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Disaster Capitalism or the Green New Deal: COVID-19 and Possible Futures

 


A pandemic, we have learned, has three phases. There is an emergency phase when a wave of casualties threatens to overwhelm the medical system. The immediate priority at that point is to forestall disaster, to succor the ill, and to provide essential supplies – in this case protective equipment, hospital beds, ICU units, and ventilators.1

Then there is containment, the goal of which is to break the chain of transmission and bring the epidemic under control. In this phase the social priorities are two-fold: to maintain a large share of the population in secure quarantine while ensuring a steady flow of essential supplies (especially food) and basic public services (such as electricity, water, and sanitation) for as long as required to subdue the virus, or until there is an effective therapy or a vaccine.

Finally, there will be an aftermath – a third stage when the economic consequences will unfold. These will demand that we make far-reaching decisions, for good or evil; that we choose between disaster capitalism, maintained by violence, and a radical social and economic renewal.


Fragility of Western Systems

Having narrowly handled the first phase, the West faces the still uncertain difficulties of the second. China and a handful of other places have so far progressed to the third stage, and with impressive speed and skill. In contrast, the longer travails of the West, and our peculiar social and economic conditions, all but guarantee that the aftermath here will force us to make stark and dramatic choices.

The COVID-19 Pandemic has underlined the advantages of strong publicly-funded health systems, of compact medical supply chains, of advanced information and monitoring networks, of social organization, of credible leadership, and above all of unity and common purpose across the whole population in the face of the crisis.

These are qualities that most western societies now lack to one degree or another – and the United States lacks almost entirely. We have degraded the public sphere in favor of lean, “efficient” but lethally fragile market structures committed to maximum profit and minimum cost. And we have tolerated the development of a politics dominated by lobbies and self-serving oligarchs surrounded by knaves and fools.

The fragility of western systems seems to have shocked even the elites in charge. But at least it motivated them to rapid action in defense of their own interests, along with measures that range from effective support to mere gestures for the broader population. In the United States, the first response was massive loans to the corporate sector and semi-hidden tax breaks for the very wealthy, along with an expansion of unemployment insurance, cash payments to ordinary taxpayers, and some loans to small businesses, as well as theoretical moratoria on evictions, foreclosures and utility stoppages for the duration of the crisis.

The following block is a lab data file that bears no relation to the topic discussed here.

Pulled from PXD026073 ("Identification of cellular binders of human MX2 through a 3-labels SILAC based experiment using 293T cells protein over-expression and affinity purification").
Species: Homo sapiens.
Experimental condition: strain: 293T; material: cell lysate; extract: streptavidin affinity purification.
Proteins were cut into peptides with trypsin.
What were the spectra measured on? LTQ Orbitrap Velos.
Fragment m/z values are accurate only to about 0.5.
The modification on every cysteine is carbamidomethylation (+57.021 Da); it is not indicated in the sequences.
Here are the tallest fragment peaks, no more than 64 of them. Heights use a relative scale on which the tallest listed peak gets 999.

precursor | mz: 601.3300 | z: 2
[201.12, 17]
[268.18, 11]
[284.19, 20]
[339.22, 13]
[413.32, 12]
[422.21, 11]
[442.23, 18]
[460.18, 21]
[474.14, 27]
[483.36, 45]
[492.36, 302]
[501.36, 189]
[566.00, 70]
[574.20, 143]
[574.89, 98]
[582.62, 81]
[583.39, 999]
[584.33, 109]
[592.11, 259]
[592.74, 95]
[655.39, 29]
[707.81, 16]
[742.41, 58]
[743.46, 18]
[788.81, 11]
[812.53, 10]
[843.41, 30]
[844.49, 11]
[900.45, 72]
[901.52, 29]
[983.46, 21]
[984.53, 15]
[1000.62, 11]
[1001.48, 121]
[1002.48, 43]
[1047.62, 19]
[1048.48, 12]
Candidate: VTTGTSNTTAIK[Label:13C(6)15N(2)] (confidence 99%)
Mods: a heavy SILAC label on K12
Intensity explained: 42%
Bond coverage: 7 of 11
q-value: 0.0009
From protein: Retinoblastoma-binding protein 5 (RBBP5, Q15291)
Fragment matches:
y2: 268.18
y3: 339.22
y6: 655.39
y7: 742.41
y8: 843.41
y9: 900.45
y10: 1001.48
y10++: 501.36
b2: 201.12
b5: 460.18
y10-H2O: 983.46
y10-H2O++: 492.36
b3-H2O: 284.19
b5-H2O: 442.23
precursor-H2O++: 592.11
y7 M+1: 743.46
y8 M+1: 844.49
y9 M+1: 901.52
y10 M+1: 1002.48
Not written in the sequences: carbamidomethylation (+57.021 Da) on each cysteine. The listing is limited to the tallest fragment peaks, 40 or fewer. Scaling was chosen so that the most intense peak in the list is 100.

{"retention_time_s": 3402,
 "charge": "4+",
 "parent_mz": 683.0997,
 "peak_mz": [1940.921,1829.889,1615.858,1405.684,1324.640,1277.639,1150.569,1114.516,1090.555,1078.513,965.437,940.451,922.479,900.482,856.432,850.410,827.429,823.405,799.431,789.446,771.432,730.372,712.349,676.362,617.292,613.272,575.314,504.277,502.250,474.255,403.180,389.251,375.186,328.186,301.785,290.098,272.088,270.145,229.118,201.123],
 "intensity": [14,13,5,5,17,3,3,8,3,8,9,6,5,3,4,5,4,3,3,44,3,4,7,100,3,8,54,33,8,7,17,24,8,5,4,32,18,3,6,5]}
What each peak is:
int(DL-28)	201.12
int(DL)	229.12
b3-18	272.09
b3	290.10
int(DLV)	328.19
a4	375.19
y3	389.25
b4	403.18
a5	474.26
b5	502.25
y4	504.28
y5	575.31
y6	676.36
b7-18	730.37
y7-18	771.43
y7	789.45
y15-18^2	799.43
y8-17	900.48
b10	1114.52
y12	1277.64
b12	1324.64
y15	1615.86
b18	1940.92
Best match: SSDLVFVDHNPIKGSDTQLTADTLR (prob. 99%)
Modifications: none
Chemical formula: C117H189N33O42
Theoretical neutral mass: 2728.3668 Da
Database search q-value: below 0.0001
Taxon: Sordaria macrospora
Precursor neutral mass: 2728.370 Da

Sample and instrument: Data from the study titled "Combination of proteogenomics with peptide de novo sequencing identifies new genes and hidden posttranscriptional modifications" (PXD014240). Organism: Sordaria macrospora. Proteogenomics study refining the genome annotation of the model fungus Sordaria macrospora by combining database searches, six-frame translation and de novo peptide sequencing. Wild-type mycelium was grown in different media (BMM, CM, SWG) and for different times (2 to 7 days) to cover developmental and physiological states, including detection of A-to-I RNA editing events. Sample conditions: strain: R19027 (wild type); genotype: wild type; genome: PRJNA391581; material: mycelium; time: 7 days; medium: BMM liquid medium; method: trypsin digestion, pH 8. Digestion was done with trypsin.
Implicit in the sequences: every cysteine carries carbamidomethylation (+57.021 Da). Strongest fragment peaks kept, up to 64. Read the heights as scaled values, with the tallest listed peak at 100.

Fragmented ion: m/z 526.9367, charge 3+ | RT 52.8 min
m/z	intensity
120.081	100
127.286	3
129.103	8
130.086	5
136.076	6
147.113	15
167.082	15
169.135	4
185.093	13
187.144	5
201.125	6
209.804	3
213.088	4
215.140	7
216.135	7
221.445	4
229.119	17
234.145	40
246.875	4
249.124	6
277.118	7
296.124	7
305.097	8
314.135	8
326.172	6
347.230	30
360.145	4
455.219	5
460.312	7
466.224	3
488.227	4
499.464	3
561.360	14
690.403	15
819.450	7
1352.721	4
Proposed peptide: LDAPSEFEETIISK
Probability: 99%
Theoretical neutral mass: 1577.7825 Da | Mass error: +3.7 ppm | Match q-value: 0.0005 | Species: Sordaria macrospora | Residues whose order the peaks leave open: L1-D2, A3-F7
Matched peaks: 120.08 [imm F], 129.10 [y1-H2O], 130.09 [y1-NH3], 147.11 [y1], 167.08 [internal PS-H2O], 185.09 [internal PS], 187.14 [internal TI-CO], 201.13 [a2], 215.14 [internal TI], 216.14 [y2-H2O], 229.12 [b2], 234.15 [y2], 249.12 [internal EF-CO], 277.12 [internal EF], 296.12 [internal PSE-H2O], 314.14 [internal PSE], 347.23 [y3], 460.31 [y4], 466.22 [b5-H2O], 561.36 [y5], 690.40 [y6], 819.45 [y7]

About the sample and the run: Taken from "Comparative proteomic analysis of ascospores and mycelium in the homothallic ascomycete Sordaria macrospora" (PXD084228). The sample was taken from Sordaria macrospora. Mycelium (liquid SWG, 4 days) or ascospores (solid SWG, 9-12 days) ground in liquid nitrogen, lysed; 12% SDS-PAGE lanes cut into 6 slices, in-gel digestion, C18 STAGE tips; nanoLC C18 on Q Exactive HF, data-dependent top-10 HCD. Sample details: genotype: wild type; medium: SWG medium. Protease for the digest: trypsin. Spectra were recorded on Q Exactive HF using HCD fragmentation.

But the crush of unemployment claims caused the state enrollment systems to crash; promised cash payments were largely token and haphazardly targeted; money for small businesses quickly ran out and evictions went right ahead, bans largely unenforced and often disregarded by aggressive landlords. The emergency measures included almost no assistance to state and local governments caught between collapsing revenues and soaring demands for public services, nor to the poor, the homeless or the undocumented. Thus private debts incurred in the crisis are accumulating, and the entire decentralized federalism of the United States is threatened with a profound fiscal crisis, bordering on collapse, once the third stage is reached.2

Managing a long and successful containment phase would pose a challenge even to a competent government dedicated to the public purpose. For an accidental ruling class of self-absorbed oligarchs and predators—like that which currently rules in in the US, the UK, and elsewhere—it has been a practical impossibility. Moreover, it is not desirable to them from a straightforwardly ideological point of view.

A successfully-managed containment would show the possibility of a better-organized, mutually-supporting, socially-coherent community and a responsive, responsible, competent state. Like a successful war effort, it would feed the impulse to broader reforms. And that, in turn, could spell the demise of predatory power.


An Illusory “Return to Normal”

And so the conversation turned to an “opening up” under conditions that threaten an even more rapid and uncontrolled spread of the epidemic. The promised “return to normal” may be punctuated by periodic crises, and by new shutdowns that cannot work because they will again be undermined by incompetence and inconsistency. All this lead inevitably to long-term quarantines for the elderly and those at risk for other reasons, condemned to their rooms until the epidemic fades on its own or the virus comes for them in their turn.